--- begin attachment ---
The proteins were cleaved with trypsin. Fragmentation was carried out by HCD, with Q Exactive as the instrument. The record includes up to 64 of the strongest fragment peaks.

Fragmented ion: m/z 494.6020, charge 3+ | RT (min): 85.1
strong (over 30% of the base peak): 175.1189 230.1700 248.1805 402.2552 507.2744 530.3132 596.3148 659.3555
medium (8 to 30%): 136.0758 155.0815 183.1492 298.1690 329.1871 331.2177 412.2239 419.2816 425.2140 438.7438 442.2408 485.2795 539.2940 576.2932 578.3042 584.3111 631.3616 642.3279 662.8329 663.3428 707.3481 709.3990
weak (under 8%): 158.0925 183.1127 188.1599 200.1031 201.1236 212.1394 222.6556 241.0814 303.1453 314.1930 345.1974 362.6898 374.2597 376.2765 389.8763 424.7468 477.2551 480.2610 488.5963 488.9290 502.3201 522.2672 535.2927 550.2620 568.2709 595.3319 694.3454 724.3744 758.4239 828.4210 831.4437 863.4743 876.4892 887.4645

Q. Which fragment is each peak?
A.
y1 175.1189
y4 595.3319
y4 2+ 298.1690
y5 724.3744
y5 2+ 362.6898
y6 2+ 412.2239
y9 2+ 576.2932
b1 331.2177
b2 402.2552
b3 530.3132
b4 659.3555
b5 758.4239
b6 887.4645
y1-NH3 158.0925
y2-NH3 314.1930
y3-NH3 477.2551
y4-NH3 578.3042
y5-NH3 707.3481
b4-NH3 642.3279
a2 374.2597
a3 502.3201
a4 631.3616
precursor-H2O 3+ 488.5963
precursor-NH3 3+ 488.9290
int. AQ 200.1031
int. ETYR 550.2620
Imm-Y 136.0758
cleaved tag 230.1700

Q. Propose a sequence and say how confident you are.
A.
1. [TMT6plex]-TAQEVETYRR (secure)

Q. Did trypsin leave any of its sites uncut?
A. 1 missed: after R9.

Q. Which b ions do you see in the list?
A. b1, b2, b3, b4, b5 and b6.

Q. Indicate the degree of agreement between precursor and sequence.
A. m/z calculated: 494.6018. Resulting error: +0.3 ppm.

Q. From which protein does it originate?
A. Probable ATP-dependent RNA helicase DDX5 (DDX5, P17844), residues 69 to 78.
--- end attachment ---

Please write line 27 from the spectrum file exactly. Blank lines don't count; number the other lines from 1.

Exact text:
a2 374.2597